PS: 7/10/08 The actual Beckley Commission report is now online. The conclusions and recommendations are on Page 169. Please note the 49 pages of references. An appendix outlines desirable directions for research into cannabis, offering a wider agenda than the present politically directed search for harms. Of note among these are two areas that have been crying out for attention: Proper epidemiological research into the effect of cannabis on car accident rates; and research into the precursors, genetic or otherwise, indicating why cannabis is enjoyed by some but causes anxiety in others. Knowing the warning signs of psychosis could be a useful tool in preventing harm.

Wednesday, October 01, 2008

Confessions of a cannabis 'addict'

Prohibitionists are spending a whack of taxpayers dollars trying to establish 'cannabis addiction' as a significant problem. Jo Baxter of Drug Free Australia recently stated at an international forum (1) that "there are still at least 200,000 people in Australia... who admit to being addicted to cannabis". As she was referring to the Australian Household Drug Survey (2) which does not give figures for cannabis addiction, it appears to be a prime example of the porkies these people spout.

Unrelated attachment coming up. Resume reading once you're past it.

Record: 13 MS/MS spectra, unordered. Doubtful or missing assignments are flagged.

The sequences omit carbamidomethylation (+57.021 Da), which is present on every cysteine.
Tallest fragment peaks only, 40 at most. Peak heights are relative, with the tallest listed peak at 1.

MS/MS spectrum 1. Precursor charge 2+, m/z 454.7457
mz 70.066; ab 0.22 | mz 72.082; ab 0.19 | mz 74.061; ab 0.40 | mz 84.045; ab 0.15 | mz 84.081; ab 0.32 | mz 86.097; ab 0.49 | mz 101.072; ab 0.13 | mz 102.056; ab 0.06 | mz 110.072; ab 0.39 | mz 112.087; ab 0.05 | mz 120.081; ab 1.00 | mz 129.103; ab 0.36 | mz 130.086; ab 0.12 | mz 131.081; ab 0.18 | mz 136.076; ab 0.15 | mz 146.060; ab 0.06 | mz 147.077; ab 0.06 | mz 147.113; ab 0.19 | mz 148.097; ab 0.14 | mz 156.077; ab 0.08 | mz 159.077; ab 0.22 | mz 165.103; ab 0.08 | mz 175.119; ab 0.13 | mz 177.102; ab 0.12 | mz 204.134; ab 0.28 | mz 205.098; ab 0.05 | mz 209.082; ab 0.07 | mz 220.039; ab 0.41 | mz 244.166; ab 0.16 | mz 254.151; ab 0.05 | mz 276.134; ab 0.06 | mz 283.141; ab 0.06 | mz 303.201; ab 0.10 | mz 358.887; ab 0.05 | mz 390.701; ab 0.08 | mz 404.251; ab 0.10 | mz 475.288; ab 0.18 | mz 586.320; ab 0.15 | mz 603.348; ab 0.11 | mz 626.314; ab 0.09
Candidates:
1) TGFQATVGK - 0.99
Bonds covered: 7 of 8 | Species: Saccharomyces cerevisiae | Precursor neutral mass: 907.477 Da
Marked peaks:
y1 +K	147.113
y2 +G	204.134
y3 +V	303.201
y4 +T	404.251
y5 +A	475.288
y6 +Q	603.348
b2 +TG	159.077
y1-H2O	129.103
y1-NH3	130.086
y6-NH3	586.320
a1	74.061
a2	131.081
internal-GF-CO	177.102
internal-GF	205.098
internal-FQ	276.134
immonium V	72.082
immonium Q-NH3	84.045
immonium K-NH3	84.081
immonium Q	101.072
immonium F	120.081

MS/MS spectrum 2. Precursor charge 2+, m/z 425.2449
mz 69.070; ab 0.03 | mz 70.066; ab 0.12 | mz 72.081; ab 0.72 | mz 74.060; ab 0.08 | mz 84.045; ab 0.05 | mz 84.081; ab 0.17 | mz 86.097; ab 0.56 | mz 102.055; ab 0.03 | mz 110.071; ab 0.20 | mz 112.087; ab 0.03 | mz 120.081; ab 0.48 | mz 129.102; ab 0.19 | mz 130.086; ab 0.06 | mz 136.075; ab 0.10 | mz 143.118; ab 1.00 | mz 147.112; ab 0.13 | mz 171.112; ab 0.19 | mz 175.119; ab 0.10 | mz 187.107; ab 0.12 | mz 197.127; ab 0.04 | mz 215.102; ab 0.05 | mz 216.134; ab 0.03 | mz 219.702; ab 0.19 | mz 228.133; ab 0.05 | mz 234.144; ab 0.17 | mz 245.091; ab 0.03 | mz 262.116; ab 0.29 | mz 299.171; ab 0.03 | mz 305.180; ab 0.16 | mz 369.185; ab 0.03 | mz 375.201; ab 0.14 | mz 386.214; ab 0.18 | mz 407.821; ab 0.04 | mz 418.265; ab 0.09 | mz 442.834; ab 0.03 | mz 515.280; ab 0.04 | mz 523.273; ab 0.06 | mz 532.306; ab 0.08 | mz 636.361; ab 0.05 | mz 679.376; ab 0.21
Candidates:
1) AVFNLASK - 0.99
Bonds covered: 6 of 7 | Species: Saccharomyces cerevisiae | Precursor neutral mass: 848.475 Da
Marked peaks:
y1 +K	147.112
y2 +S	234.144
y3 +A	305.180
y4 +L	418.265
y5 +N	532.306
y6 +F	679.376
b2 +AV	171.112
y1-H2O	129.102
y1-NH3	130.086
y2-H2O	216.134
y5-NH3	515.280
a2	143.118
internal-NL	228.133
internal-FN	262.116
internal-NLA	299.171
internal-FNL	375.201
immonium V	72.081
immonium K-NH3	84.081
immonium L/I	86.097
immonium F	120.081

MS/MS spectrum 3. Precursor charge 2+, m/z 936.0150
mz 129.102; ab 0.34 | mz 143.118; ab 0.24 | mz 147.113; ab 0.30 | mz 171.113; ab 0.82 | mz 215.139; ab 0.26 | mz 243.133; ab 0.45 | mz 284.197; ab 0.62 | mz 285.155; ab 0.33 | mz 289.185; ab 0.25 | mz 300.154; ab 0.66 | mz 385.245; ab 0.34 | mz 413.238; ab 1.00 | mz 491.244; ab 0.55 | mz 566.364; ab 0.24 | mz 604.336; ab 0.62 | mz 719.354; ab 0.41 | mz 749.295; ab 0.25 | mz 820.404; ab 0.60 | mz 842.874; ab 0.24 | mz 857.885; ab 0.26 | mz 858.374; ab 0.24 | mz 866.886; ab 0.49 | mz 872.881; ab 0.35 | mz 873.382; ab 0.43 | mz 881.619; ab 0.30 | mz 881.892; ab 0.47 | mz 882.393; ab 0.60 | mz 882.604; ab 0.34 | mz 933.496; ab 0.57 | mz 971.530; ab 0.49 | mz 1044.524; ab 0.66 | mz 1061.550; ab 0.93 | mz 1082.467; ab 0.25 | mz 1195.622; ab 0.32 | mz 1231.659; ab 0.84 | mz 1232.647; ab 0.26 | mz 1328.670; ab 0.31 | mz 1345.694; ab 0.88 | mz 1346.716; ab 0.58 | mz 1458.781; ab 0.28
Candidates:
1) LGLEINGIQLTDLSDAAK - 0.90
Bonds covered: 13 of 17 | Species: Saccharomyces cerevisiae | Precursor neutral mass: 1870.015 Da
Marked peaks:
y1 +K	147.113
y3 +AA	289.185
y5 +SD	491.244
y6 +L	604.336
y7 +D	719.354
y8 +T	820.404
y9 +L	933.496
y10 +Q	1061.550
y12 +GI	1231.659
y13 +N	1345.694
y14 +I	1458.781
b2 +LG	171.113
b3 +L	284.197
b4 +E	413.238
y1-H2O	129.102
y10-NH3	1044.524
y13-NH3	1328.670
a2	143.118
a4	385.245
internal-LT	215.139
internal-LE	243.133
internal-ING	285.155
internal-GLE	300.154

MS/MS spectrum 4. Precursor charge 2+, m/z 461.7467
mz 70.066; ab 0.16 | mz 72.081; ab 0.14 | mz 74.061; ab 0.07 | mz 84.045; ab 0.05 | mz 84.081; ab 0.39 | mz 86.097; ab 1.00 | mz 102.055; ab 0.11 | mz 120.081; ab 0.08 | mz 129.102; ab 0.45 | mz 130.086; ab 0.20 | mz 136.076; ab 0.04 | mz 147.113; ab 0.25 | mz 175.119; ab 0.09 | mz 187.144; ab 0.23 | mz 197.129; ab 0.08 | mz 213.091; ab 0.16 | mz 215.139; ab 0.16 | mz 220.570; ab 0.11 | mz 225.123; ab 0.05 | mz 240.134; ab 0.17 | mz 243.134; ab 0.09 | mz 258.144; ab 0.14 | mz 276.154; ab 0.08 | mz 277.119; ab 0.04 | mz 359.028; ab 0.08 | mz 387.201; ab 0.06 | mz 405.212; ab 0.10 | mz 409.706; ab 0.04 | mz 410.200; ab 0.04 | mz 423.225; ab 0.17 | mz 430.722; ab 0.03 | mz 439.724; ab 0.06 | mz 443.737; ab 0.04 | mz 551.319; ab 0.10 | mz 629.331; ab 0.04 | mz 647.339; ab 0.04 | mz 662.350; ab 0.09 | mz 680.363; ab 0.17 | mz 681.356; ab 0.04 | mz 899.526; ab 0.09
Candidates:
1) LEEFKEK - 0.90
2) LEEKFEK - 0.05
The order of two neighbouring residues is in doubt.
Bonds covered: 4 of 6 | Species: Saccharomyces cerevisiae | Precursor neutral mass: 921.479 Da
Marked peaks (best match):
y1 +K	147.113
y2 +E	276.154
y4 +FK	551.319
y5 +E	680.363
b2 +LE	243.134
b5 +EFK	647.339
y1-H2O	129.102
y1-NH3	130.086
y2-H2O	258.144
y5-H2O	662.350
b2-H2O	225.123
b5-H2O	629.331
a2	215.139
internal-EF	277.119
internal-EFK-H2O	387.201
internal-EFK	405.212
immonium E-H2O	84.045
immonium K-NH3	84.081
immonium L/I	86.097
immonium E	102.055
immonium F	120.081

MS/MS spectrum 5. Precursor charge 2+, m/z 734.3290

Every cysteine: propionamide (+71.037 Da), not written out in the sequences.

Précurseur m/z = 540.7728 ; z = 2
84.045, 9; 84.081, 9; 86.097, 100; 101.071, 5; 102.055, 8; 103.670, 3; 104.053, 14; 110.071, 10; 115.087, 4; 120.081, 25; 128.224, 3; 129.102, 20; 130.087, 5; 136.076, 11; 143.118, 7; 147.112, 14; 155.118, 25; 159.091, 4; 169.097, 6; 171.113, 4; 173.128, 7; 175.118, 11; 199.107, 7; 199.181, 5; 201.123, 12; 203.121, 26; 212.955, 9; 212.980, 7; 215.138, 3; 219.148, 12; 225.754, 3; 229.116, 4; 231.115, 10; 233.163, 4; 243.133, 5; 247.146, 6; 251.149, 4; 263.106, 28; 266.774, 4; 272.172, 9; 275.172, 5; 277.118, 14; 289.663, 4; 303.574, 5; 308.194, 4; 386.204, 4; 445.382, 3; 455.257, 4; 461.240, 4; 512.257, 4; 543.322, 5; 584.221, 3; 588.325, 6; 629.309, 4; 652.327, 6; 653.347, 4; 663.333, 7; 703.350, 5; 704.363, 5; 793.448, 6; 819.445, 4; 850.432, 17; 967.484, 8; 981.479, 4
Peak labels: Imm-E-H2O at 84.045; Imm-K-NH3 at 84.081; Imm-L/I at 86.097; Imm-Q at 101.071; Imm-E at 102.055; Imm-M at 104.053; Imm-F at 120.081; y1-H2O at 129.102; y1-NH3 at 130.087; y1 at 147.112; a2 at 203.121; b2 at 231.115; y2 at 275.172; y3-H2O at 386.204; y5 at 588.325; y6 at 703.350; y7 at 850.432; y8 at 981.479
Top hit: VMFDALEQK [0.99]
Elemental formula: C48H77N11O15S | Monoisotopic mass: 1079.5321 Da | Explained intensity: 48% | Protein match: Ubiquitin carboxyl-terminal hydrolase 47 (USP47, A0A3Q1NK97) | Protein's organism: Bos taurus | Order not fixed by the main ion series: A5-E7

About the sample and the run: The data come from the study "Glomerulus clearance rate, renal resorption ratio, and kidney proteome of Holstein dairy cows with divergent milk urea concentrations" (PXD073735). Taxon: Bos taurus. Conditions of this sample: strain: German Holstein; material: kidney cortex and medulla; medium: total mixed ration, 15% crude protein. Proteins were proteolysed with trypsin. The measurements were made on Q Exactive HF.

An acquaintance of mine told me the other day she had conducted a 'medical experiment' on herself. After 40 years of smoking pot almost daily, she decided to give it up to see what would happen.

Result: nothing. A week after she stopped (on the weekend), she had a strong urge to smoke and trawled the house for dregs, but didn't smoke. Next weekend, the same. Then nothing -- no problems, no side-effects, no withdrawal symptoms. She is now five weeks into her fast. That's not even indicative of a significant psychological dependence.

It is salient, I think, that she has never smoked tobacco and did not consume it mixed with her pot.

She is a pleasant, healthy, employed, functional person with adult kids who are themselves studying or employed.

OK it's a sample of one but 40 years is a long time and any sane person would have to admit that if she had been using heroin, cocaine, tobacco or amphetamines she would have been deeply addicted.

This gels with my knowledge of the long-term smokers I know. The only time I have seen anything like dependence in a pot smoker was when they mixed it with tobacco.

I guess Jo Baxter must either be talking about a different substance or she is deeply deluded.



(Thanks to Gary Gahan for pointing out the Jo Baxter material on an email list.)